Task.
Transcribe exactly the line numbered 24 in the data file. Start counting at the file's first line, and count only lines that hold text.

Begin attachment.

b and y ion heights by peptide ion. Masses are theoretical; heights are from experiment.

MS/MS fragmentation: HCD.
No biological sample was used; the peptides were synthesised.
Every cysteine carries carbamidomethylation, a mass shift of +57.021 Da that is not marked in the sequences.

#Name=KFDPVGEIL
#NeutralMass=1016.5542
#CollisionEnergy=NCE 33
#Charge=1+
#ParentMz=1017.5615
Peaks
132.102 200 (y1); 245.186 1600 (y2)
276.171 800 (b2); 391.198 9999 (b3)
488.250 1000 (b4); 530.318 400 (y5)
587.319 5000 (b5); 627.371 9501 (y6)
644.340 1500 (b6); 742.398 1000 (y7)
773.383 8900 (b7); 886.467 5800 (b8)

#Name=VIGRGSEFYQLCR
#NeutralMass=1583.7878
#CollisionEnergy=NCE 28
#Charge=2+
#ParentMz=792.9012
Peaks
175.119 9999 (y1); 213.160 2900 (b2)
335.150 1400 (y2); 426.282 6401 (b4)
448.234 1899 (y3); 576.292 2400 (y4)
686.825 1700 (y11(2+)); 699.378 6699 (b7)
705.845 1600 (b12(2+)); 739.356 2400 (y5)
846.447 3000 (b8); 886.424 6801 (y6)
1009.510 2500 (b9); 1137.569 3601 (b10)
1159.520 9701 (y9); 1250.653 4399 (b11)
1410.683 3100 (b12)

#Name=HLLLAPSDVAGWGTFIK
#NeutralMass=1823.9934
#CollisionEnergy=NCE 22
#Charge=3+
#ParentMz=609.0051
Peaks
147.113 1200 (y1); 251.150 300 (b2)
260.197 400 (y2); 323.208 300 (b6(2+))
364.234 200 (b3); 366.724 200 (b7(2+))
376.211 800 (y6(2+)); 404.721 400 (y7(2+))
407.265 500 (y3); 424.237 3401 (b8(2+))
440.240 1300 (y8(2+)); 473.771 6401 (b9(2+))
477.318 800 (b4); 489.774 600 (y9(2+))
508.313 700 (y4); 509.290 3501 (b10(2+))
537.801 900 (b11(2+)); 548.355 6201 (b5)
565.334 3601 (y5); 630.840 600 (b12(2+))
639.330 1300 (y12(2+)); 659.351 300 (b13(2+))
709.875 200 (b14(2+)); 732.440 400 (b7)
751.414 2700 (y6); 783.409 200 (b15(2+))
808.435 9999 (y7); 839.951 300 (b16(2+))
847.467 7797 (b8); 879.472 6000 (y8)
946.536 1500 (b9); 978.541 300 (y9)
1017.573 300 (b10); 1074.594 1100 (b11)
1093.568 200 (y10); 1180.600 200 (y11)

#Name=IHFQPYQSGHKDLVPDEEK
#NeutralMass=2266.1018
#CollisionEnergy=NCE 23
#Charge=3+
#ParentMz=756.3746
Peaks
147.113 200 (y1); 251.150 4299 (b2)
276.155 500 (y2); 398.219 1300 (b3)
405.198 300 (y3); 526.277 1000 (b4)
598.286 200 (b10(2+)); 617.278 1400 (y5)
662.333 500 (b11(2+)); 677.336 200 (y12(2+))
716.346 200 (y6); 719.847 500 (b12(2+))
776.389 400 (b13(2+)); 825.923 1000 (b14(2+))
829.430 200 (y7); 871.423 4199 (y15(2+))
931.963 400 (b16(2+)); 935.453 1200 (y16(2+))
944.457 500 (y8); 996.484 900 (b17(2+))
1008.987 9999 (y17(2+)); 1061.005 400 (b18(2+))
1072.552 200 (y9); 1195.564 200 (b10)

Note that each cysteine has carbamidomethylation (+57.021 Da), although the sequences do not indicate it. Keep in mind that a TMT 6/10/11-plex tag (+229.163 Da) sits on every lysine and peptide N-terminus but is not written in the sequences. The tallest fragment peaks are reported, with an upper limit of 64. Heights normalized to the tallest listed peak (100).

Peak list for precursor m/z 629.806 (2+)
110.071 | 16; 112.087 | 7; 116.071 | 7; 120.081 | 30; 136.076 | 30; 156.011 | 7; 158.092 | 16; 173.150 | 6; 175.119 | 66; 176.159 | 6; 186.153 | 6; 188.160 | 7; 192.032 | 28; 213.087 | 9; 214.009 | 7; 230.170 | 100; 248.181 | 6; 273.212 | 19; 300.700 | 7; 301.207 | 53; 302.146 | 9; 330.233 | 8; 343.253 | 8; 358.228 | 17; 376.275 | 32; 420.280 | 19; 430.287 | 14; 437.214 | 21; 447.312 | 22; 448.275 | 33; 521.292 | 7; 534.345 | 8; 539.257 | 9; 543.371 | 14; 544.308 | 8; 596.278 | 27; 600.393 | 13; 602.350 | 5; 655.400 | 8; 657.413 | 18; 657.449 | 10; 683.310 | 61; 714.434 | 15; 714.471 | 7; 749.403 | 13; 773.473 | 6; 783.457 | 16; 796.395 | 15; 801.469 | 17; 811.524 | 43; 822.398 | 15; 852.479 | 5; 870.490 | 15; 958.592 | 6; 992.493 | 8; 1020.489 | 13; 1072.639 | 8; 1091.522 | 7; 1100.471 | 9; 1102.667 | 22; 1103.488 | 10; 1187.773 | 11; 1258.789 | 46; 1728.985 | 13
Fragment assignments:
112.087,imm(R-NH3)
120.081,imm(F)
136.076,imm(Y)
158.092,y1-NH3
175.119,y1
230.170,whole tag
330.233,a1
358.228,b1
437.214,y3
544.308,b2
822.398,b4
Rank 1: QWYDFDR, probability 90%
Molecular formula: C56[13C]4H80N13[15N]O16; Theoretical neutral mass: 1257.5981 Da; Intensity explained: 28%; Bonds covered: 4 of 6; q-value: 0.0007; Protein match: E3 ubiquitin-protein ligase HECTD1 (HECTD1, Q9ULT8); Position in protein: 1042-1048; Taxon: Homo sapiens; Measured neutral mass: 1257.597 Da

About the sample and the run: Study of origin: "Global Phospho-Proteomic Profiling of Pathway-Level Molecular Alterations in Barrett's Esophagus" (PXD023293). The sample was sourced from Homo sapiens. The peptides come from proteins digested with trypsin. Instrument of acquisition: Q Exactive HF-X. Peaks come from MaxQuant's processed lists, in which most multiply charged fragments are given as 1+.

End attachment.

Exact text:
335.150 1400 (y2); 426.282 6401 (b4)